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In 1831, Gauss began to apply mathematical potential theory to the real world. The 54-year-old mathematician helped the 27-year-old physicist Wilhelm Weber to get a physics chair at Göttingen and then worked with him on electricity and magnetism.
The Magnetic Field and SI Units
In 1832, with Weber’s assistance, Gauss carried out experiments whose results allowed him to define the earth’s magnetic field using units of millimeters, grams, and seconds. In other words he showed the earth’s magnetic field can be defined using purely mechanical dimensions – mass, length, and time.
The work provided strong impetus for the use of SI units.
In 1833, Gauss and Weber invented one of the world’s first telegraph systems. They also invented a binary alphabet code, enabling communication between Weber’s physics building and Gauss’s astronomical observatory about 1.5 miles (2.5 km) apart. By 1835, their telegraph lines had been installed beside Germany’s first railroad.
Kirchoff’s Circuit Laws
In 1833, Gauss and Weber discovered how voltage and current are distributed in the branches of electric circuits: voltage is governed by the law of conservation of energy, and current by the law of conservation of charge. Gustav Kirchoff rediscovered the laws in 1845, and they now bear his name.
Gauss’s Law & Gauss’s Law for Magnetism
Gauss used his formidable mathematical armory to analyze the behavior of electric and magnetic fields. Using his divergence theorem, which he discovered independently of Joseph-Louis Lagrange, he formulated two laws in 1835:
Gauss’s Law, which relates an electric field to the distribution of electric charges that cause it
Gauss’s Law for Magnetism, which states that magnetic monopoles do not exist.
Gauss’s Law (for electric fields and charges) and Gauss’s Law for Magnetism.
Written mathematically, these laws form two of the four equations needed to combine the electric and magnetic fields into a single, unified electromagnetic field. The unification was achieved by James Clerk Maxwell in 1864.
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In 1600 Gilbert published De magnete (On the Magnet, on Magnetic Bodies, and Concerning That Great Magnet, the Earth: A New Physiology), in Latin. The first major scientific work produced in England, it reflected a new attitude toward scientific investigation. Unlike most medieval thinkers, Gilbert was willing to rely on sense experience and his own observations and experiments rather than the authoritative opinion or deductive philosophy of others. In the treatise he not only collected and reviewed critically older knowledge on the behavior of the magnet and electrified bodies but described his own researches, which he had been conducting for 17 years.
In electrostatics Gilbert coined the word "electricity," greatly extended the number of known materials exhibiting electric attraction, and suggested that static electric attraction was due to a subtle electric effluvium emitted by electrified bodies. The greater bulk of the work, however, is devoted to magnetism. Although the compass had been known in Europe for at least 4 centuries, Gilbert's was the first important study on the detailed behavior of compass needles, their variation from true north, and the tendency of the north pole of the needle to dip. From experiments involving a spherical lodestone, the most powerful magnet then available, Gilbert concluded that the earth was a huge magnet, with a north and south magnetic pole coinciding with the rotational poles. The variation in compass readings from true north, he believed, was due to land masses.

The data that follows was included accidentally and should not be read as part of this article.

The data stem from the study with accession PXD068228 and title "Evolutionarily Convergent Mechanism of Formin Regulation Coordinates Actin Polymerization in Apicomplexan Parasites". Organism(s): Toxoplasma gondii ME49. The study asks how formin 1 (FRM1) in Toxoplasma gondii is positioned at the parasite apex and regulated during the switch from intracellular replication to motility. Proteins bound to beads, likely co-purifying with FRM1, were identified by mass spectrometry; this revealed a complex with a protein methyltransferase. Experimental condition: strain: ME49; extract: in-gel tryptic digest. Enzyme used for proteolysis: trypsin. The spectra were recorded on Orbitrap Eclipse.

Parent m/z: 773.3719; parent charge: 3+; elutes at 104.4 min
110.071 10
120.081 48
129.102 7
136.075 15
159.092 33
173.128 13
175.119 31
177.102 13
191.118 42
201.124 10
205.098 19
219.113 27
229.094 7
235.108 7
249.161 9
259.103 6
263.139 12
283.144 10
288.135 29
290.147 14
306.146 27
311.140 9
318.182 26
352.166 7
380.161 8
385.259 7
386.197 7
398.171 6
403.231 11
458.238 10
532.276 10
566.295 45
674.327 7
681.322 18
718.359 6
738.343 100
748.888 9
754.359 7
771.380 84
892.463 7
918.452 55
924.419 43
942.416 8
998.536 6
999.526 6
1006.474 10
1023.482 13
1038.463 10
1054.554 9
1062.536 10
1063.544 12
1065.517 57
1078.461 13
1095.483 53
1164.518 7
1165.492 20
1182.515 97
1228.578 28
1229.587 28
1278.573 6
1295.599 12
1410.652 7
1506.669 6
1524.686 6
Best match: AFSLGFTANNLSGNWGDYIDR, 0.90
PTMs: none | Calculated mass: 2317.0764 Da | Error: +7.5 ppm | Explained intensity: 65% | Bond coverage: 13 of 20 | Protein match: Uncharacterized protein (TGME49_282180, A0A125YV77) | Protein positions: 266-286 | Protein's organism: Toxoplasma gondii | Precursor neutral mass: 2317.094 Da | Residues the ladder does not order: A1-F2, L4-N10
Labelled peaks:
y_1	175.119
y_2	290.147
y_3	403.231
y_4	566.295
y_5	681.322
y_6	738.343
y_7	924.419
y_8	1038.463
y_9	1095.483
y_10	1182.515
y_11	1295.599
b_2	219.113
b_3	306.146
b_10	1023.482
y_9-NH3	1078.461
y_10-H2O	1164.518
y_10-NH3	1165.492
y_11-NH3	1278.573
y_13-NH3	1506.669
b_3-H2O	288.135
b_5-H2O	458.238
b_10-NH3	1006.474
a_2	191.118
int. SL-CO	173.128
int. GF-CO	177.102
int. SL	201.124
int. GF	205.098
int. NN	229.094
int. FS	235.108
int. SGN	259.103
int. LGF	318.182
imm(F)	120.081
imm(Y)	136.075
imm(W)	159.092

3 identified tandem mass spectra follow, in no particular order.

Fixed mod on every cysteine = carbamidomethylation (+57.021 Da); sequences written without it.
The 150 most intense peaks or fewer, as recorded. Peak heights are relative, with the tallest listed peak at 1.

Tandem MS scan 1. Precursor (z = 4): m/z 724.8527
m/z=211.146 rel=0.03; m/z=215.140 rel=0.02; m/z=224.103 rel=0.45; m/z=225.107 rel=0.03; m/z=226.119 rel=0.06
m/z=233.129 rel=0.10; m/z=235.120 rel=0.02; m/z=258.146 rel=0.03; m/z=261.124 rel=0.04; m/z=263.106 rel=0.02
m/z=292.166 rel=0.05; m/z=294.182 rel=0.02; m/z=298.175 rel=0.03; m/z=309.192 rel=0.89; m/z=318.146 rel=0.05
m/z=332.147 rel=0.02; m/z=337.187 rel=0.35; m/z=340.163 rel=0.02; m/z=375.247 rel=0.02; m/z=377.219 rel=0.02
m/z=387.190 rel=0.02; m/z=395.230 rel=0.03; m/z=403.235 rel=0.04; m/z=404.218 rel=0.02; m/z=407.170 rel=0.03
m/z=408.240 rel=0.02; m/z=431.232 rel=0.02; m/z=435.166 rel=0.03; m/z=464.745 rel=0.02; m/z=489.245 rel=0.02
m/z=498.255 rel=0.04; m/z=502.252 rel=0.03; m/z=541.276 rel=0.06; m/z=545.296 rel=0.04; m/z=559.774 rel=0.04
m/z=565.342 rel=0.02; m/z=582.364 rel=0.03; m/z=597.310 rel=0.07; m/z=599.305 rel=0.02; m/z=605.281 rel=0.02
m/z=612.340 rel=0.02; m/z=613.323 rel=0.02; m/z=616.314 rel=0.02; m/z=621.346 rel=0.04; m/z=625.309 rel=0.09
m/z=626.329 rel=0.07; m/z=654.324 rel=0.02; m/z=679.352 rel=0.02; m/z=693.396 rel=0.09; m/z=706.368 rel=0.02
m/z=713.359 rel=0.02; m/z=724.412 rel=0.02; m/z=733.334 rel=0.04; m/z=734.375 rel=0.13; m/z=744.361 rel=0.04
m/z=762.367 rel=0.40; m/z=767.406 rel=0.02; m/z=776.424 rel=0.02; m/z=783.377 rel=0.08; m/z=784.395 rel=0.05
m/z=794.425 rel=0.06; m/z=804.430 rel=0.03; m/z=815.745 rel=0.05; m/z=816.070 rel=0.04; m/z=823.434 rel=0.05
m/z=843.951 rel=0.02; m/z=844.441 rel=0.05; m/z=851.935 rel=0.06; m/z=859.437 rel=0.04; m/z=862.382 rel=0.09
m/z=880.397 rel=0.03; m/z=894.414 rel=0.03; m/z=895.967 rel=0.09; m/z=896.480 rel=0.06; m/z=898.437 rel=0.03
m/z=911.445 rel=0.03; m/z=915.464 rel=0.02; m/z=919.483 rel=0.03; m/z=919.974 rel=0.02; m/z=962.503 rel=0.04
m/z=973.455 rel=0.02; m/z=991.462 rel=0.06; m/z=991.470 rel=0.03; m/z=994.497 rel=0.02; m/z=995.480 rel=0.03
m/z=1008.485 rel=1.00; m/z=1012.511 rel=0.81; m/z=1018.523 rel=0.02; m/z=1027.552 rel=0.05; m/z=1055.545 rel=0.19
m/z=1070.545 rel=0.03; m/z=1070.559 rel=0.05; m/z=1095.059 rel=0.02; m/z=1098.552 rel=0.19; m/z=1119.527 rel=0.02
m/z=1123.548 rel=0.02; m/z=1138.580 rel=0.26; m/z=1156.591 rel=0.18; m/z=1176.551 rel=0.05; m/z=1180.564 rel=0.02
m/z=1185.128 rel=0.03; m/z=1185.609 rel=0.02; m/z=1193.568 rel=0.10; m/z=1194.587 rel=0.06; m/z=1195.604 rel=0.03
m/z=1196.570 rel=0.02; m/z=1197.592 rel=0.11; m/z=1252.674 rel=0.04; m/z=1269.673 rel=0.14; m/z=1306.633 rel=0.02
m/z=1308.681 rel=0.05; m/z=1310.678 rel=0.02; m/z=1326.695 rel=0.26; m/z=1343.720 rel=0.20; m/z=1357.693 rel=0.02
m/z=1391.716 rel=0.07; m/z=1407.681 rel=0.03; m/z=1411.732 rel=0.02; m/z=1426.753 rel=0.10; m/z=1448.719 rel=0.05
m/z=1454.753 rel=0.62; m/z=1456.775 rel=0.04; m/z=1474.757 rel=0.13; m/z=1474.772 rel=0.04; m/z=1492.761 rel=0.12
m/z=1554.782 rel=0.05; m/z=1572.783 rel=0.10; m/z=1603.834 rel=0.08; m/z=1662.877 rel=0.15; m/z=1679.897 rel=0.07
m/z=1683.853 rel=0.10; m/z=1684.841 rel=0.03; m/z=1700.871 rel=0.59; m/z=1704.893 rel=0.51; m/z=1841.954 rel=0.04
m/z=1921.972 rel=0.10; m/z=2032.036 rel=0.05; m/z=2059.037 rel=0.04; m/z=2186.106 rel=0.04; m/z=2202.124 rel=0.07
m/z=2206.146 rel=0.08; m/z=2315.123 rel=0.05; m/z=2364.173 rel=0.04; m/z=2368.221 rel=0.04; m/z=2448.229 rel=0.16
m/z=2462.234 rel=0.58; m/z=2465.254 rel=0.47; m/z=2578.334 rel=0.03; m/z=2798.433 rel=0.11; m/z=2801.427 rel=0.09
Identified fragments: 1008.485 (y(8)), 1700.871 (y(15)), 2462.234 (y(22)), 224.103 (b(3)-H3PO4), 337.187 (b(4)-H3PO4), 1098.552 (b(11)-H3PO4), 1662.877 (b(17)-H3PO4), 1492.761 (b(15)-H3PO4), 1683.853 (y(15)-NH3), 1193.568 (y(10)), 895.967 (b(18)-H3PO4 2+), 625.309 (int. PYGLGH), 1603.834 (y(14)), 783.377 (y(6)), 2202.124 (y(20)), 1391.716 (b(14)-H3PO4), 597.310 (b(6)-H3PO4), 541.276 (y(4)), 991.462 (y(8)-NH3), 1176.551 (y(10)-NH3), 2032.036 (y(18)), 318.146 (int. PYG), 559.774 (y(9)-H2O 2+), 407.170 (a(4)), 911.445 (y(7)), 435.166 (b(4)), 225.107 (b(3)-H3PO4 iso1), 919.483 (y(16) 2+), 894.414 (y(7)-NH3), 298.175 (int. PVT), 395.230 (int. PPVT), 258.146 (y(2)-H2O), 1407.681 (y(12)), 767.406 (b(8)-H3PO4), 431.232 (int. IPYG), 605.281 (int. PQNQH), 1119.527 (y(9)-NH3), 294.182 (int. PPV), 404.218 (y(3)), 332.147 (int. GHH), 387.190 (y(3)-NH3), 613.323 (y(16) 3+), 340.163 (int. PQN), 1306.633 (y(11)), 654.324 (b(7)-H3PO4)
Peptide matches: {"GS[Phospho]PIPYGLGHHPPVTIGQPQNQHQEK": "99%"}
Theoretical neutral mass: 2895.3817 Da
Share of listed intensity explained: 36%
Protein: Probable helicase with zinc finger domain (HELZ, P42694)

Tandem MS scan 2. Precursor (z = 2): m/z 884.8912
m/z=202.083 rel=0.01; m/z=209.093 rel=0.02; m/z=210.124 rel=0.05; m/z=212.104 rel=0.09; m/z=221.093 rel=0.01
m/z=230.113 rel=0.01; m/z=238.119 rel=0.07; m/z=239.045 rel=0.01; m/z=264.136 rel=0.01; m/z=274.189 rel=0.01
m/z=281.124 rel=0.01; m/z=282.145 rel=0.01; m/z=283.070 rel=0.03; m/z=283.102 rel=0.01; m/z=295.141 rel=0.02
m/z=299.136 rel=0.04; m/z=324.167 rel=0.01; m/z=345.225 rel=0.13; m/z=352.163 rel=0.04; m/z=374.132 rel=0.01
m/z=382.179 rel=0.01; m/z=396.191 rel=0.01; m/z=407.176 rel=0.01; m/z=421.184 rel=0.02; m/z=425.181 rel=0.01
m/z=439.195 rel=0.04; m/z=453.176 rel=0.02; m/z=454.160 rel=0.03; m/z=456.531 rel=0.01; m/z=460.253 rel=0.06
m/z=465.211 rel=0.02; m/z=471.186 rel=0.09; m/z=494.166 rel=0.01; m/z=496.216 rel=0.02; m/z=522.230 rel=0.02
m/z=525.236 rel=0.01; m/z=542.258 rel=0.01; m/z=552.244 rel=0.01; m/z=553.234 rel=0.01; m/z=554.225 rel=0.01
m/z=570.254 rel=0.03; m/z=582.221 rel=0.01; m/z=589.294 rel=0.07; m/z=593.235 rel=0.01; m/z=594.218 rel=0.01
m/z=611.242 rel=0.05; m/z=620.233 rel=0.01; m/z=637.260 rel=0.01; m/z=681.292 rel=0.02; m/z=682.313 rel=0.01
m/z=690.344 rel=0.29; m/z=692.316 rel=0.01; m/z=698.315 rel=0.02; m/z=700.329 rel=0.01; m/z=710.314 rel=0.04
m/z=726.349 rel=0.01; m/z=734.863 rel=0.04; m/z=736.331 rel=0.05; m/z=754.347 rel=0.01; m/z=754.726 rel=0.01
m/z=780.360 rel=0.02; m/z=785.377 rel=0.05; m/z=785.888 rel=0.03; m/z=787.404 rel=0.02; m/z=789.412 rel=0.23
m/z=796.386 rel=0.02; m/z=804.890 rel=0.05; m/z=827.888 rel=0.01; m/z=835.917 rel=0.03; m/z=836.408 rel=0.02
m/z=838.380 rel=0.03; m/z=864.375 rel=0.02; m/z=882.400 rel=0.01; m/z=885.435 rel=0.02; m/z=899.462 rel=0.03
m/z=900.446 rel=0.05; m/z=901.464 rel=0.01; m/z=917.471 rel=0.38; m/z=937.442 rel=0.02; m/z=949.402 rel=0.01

Gilbert also speculated on the nature of magnetism, suggesting that magnetic bodies had a kind of soul which spontaneously attracted other bodies. He pointed out that gravity might be a sort of magnetism, or was at least analogous to it, and that the motions of the planets might well be explained by considering their mutual influence.
Gilbert's studies were so complete and comprehensive that as late as 1822 it was asserted that De magnete contained almost everything known about magnetism. Today the unit of magnetomotive force is called the gilbert.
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Of Scottish descent, Henry was the son of a day-laborer in Albany, N.Y. As a small boy he was sent to live with his grandmother in a village about 40 miles from Albany. There he worked in a general store after school hours and at the age of thirteen was apprenticed to a watchmaker. As a young man he became interested in the theater and was offered employment as a professional actor, but in 1819 several well-positioned Albany friends persuaded him instead to attend the Albany Academy, where free tuition was provided. His interest in science had already been aroused by a chance encounter with a popular scientific book, and by 1823 his education was so far advanced that he was assisting in the teaching of science courses. By 1826, after a stint as a district schoolteacher and as a private tutor, he was appointed Professor of Mathematics and Natural Philosophy at the Academy. Here, in spite of a teaching schedule that occupied him seven hours a day, he did his most important scientific experiments.